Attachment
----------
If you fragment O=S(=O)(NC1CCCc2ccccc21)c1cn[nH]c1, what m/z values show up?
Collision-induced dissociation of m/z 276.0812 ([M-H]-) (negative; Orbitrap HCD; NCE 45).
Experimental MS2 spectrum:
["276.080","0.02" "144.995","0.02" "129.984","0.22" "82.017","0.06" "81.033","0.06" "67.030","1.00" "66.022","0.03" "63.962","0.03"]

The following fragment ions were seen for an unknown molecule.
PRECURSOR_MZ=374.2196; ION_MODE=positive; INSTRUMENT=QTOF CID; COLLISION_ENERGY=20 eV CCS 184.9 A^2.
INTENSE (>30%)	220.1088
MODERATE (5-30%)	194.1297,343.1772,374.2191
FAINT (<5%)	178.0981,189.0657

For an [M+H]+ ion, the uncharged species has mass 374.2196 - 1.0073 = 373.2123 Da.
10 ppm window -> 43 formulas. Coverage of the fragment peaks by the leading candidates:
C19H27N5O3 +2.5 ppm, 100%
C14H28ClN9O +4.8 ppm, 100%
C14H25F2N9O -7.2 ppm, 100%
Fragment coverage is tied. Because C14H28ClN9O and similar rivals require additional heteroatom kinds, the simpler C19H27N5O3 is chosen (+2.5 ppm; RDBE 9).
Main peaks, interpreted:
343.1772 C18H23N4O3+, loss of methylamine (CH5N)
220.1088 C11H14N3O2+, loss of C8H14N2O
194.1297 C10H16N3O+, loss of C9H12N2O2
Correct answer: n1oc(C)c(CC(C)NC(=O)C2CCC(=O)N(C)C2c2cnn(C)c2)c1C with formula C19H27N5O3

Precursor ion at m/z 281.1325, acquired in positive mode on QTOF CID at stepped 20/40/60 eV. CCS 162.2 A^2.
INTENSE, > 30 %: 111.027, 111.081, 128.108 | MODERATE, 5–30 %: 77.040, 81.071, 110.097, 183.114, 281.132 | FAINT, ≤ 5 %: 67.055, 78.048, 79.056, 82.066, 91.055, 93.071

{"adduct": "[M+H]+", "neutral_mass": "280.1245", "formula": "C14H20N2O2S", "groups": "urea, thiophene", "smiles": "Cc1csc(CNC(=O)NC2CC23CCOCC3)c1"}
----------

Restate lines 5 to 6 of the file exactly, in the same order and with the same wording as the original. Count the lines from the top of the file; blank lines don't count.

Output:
The following fragment ions were seen for an unknown molecule.
PRECURSOR_MZ=374.2196; ION_MODE=positive; INSTRUMENT=QTOF CID; COLLISION_ENERGY=20 eV CCS 184.9 A^2.